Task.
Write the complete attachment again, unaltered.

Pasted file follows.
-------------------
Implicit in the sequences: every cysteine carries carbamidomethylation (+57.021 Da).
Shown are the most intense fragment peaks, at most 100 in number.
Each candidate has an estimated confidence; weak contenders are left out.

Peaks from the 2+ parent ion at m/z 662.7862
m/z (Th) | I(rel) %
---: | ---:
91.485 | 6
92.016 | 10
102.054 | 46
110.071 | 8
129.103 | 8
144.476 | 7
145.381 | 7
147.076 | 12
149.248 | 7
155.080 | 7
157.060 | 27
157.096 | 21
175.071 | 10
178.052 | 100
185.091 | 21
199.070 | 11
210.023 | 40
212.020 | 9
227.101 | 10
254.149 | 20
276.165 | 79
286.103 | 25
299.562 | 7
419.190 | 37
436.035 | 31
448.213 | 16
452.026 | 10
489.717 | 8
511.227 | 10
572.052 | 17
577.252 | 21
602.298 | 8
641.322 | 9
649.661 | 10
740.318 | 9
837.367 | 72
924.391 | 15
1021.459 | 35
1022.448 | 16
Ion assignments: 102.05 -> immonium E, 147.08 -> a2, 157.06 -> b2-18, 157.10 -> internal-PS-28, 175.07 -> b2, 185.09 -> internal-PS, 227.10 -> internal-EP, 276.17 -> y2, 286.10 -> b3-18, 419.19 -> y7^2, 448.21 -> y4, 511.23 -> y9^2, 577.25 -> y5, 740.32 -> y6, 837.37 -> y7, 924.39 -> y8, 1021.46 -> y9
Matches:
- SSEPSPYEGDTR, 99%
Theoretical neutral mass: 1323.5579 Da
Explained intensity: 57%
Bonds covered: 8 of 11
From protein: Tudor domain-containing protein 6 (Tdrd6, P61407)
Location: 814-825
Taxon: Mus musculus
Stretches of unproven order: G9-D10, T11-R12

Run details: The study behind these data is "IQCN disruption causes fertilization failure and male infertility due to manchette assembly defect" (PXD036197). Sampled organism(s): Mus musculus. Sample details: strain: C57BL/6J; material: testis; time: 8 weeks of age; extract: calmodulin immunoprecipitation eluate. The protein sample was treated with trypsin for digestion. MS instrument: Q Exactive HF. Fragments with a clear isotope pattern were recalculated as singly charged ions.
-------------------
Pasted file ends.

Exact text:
Implicit in the sequences: every cysteine carries carbamidomethylation (+57.021 Da).
Shown are the most intense fragment peaks, at most 100 in number.
Each candidate has an estimated confidence; weak contenders are left out.

Peaks from the 2+ parent ion at m/z 662.7862
m/z (Th) | I(rel) %
---: | ---:
91.485 | 6
92.016 | 10
102.054 | 46
110.071 | 8
129.103 | 8
144.476 | 7
145.381 | 7
147.076 | 12
149.248 | 7
155.080 | 7
157.060 | 27
157.096 | 21
175.071 | 10
178.052 | 100
185.091 | 21
199.070 | 11
210.023 | 40
212.020 | 9
227.101 | 10
254.149 | 20
276.165 | 79
286.103 | 25
299.562 | 7
419.190 | 37
436.035 | 31
448.213 | 16
452.026 | 10
489.717 | 8
511.227 | 10
572.052 | 17
577.252 | 21
602.298 | 8
641.322 | 9
649.661 | 10
740.318 | 9
837.367 | 72
924.391 | 15
1021.459 | 35
1022.448 | 16
Ion assignments: 102.05 -> immonium E, 147.08 -> a2, 157.06 -> b2-18, 157.10 -> internal-PS-28, 175.07 -> b2, 185.09 -> internal-PS, 227.10 -> internal-EP, 276.17 -> y2, 286.10 -> b3-18, 419.19 -> y7^2, 448.21 -> y4, 511.23 -> y9^2, 577.25 -> y5, 740.32 -> y6, 837.37 -> y7, 924.39 -> y8, 1021.46 -> y9
Matches:
- SSEPSPYEGDTR, 99%
Theoretical neutral mass: 1323.5579 Da
Explained intensity: 57%
Bonds covered: 8 of 11
From protein: Tudor domain-containing protein 6 (Tdrd6, P61407)
Location: 814-825
Taxon: Mus musculus
Stretches of unproven order: G9-D10, T11-R12

Run details: The study behind these data is "IQCN disruption causes fertilization failure and male infertility due to manchette assembly defect" (PXD036197). Sampled organism(s): Mus musculus. Sample details: strain: C57BL/6J; material: testis; time: 8 weeks of age; extract: calmodulin immunoprecipitation eluate. The protein sample was treated with trypsin for digestion. MS instrument: Q Exactive HF. Fragments with a clear isotope pattern were recalculated as singly charged ions.